There have been times where China has followed the U.S. and Europe’s priorities in Africa, such as enabling UN peacekeeping and development, and providing modest disaster relief funds. But China is also selling arms to unstable and autocratic, militant nations such as Sudan, Somalia, and Zimbabwe. So why the seemingly counter-effective strategies? Because China still does what is in its best interest. China’s security policy is not focused on the developing world, it is still caught up with Russia, the United States, and the EU. Thus on the international level China often follows Western agendas, including offering aid or UN military assistance. But let’s not forget, China has an agenda too. Africa is developing quickly with many contracts opening up to foreign providers. It has lots of oil reserves, and numerous other natural intermediate resources that China is looking for. And China is willing to negotiate with any sort of government, while most of the Western world only legitimately recognizes democracies. Because China’s first priority is not on transitioning Africa’s authoritative regimes or ending civil wars in Africa, it can freely operate in ways that are harmful to citizens of African nations but benefit the Chinese economy.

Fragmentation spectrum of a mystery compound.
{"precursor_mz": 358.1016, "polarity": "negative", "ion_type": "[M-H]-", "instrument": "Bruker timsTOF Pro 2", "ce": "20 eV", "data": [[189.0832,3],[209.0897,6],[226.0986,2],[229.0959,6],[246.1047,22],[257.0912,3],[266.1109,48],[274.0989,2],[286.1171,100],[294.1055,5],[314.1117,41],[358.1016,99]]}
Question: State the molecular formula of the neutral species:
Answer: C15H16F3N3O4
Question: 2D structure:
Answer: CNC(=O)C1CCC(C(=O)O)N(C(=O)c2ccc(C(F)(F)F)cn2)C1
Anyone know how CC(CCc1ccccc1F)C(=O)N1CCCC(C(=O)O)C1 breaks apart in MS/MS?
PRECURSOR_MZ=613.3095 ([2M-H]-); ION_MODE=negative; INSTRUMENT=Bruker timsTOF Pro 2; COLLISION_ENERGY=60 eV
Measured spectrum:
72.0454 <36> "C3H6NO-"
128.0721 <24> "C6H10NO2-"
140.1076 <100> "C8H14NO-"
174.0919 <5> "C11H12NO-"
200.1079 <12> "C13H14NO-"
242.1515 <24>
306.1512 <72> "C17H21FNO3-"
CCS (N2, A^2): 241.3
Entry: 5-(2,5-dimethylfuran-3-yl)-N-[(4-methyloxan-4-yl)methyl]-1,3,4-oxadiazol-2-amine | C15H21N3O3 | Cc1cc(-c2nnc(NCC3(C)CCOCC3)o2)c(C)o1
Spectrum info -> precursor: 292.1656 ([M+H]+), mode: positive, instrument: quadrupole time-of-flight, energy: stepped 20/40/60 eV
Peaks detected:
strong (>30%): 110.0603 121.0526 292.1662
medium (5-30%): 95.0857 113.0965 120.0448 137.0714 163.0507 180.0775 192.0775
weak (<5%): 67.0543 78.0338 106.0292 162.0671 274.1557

At a conference in Ottawa, Canada, David H. Shinn gave the following briefing on China’s security issues in Africa. Shinn just recently finished a book on China-Africa relations entitled China and Africa: A Century of Engagement. From an international affairs perspective,iIt is interesting to see how this pairing of a strong, communist government and a largely dependent, resource-heavy continent will interact in the future, and who the relationship will ultimately benefit.